Getting in the Feedback Loop

I wanted to write about the recently introduced Hotmail unsubscribe button but realized it’s too early to analyze its use and potential for several reasons. The basic system has been covered by ClickZ executive editor Rebecca Lieb, the program still has a number of problems, and, if my sources are right, exactly how it will work is still being determined.

Problems include sending the unsubscribe request to the wrong address (the return path rather than the list unsubscribe destination) and automatically adding the sender to the sender’s blocked users list. I’m also hearing contradictory reports on when the button is displayed. Some mailers have found mail must be from Sender Score Certified IPs, others believe the sender must be in the recipients’ safe list. All this leads me to believe Microsoft is still fine-tuning this functionality, and I should wait until it’s finalized before passing judgment.

Thinking about the unsubscribe button brought me to already common feedback loops (FBLs). It seems marketers are quite au fait with whitelisting, as I regularly get asked whether we’re whitelisted at the major ISPs. Yet I’m rarely asked about FBLs, even though they’re at least as important. FBLs not only help with list hygiene and deliverability but are an invaluable source of behavioral data.

A feedback loop is a mechanism whereby an ISP will let you know when one of its subscribers complains about your e-mail. All the Big Four operate such loops (except Yahoo, who is still developing its), as do a number of other ISPs, including Road Runner, United Online, Excite, and Outblaze.

FBLs invariably require sender registration and may have other requirements. To scale more effectively, for example, AOL is moving toward requiring SPF (define) records for its whitelist and FBL management. Once registered, when a recipient complains about your e-mail (by clicking the “this is spam” button or contacting the ISP’s abuse desk), an e-mail is sent to the address you registered. The e-mail is typically in the MAAWG (Messaging Anti-Abuse Work Group) endorsed automated response format (ARF).

It’s important to understand that though your list may be 100 percent opt-in, it may still receive a substantial number of FBL complaints. For years, end users have been told not to trust e-mail unsubscribe links, so many users hit the spam button as a way of unsubscribing. The result is complaint rates through FBLs can be much higher than a list’s unsubscribe rate. To further complicate matters, most ISPs have complaint rate thresholds above which your messages may be filtered or blocked. Unfortunately, most don’t publish these thresholds, which vary by ISP. AOL states mailers should aim for a complaint rate of 0.1 percent (1 complaint per 1,000 deliveries). That’s a useful baseline.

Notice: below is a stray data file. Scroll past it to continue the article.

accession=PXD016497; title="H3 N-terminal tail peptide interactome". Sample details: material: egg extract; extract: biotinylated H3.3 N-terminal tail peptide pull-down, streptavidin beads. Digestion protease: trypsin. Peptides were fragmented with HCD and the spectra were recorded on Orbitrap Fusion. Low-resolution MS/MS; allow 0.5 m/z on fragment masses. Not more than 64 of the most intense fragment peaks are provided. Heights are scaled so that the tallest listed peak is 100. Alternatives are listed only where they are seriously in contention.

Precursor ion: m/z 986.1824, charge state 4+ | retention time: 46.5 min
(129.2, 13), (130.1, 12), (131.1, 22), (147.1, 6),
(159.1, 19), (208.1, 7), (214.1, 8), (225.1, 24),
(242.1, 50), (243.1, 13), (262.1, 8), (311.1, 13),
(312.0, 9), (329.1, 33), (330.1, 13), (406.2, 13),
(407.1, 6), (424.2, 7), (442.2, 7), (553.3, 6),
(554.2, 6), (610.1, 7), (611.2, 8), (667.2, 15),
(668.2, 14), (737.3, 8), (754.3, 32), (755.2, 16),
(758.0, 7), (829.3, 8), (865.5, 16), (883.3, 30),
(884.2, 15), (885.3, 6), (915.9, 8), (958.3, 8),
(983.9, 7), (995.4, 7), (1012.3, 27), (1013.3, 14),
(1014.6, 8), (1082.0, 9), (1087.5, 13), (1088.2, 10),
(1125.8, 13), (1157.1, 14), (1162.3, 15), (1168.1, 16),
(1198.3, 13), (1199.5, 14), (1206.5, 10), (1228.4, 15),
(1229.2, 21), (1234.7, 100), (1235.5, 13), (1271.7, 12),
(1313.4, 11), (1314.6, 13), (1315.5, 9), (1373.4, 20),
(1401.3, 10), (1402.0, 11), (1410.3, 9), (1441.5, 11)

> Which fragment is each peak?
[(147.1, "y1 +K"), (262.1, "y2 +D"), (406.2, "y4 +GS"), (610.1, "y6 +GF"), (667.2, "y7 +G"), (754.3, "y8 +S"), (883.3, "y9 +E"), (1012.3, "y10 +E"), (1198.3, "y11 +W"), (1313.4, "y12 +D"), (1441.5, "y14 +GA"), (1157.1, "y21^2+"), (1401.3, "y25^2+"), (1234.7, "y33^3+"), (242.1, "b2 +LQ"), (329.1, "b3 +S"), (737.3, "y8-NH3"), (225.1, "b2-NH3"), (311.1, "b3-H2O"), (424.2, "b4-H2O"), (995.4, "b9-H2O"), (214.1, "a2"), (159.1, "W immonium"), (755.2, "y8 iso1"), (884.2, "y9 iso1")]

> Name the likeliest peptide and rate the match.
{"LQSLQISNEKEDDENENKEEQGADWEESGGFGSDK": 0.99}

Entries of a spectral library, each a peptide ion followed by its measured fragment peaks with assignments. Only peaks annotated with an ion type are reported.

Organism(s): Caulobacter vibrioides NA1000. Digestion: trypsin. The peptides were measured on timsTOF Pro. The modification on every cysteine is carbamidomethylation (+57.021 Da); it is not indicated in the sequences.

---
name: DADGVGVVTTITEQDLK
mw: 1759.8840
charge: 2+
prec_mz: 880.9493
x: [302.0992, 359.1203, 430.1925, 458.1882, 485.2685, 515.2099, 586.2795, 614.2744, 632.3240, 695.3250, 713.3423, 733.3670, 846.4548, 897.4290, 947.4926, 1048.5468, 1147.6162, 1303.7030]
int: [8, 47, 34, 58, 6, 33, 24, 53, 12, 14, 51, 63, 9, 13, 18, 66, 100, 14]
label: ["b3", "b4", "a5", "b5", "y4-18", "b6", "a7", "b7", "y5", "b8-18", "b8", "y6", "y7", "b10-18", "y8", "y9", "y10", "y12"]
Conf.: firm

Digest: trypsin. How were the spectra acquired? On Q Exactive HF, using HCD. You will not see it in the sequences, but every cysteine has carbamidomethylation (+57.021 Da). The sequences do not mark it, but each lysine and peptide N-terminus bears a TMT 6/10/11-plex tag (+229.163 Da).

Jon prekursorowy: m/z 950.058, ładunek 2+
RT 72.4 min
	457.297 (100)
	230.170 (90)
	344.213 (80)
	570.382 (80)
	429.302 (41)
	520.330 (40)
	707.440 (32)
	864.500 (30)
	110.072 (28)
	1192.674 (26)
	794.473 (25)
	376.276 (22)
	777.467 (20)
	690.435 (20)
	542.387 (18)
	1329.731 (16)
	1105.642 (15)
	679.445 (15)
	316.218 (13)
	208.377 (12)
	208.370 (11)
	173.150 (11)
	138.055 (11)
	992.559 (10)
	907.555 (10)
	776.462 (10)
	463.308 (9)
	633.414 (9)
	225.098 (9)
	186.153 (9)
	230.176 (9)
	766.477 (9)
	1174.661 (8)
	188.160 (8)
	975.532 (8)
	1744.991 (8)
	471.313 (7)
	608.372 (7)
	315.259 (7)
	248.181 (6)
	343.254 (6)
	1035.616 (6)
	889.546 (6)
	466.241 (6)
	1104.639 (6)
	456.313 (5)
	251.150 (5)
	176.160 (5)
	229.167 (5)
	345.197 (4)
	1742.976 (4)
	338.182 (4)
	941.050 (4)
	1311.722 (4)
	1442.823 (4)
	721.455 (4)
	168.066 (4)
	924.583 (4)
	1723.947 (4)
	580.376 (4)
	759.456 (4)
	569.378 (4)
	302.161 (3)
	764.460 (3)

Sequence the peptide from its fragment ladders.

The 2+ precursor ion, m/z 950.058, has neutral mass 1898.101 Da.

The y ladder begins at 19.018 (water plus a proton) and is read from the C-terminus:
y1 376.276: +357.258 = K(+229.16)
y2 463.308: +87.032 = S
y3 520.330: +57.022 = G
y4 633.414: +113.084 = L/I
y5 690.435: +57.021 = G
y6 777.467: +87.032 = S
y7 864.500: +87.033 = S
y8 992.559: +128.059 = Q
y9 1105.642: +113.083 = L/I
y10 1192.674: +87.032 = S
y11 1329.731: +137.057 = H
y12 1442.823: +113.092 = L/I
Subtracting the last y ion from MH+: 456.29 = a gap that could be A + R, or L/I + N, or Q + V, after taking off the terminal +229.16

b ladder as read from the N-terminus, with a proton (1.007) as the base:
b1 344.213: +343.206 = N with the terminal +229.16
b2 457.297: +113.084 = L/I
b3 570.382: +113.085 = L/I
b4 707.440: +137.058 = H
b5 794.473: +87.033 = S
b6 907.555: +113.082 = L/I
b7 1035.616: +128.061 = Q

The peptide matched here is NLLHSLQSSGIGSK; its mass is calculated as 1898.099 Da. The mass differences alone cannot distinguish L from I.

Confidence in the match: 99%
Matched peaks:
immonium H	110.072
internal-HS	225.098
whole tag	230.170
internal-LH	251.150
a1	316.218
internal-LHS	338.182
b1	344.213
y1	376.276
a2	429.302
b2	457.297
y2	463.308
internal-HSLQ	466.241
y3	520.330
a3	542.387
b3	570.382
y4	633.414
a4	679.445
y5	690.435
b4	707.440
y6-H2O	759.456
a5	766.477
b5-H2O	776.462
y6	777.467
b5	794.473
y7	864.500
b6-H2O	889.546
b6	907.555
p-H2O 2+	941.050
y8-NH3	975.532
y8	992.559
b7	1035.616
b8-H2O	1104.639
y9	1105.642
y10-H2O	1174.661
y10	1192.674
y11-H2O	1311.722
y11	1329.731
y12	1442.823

Smart marketers use FBLs in two main ways. The first is for list hygiene: removing the subscriber from future mailings. Although some ISPs make responses anonymous (the recipient line is often erased), it’s generally still possible to determine the original recipients and unsubscribe them. Some may call this list-washing, but it’s just common sense. Even if someone previously opted in to receive messages, if he complains, the first thing you should do is cease mailing to him.

The second use of FBLs is to analyze the complaint rate. Too many marketers dismiss complainants as troublemakers and malcontents. The reality is there’s a wealth of data in who complains and what they complain about. Regardless of whether you believe the complaints are unfounded, if they complained they were dissatisfied. Smart marketers aim to avoid dissatisfied customers (or prospective customers).

If a particular mailing, list, or list segment produces too many complaints, it bears further investigation. In my experience, the majority of complaints are caused by a failure to meet expectations. A common case is high complaint rates among new subscribers. This can be caused by subscribers not realizing what they signed up for, subscribers not getting what they thought they signed up for, or a long delay between sign-up and the first mailing.

By analyzing FBL data, such problems can be identified and solutions developed and tested. The net result is happier recipients, happier ISPs, improved deliverability, and better results. Make sure you’re on the FBLs of all ISPs that offer them and that you’re using the wealth of data those FBLs provide.

Until next time,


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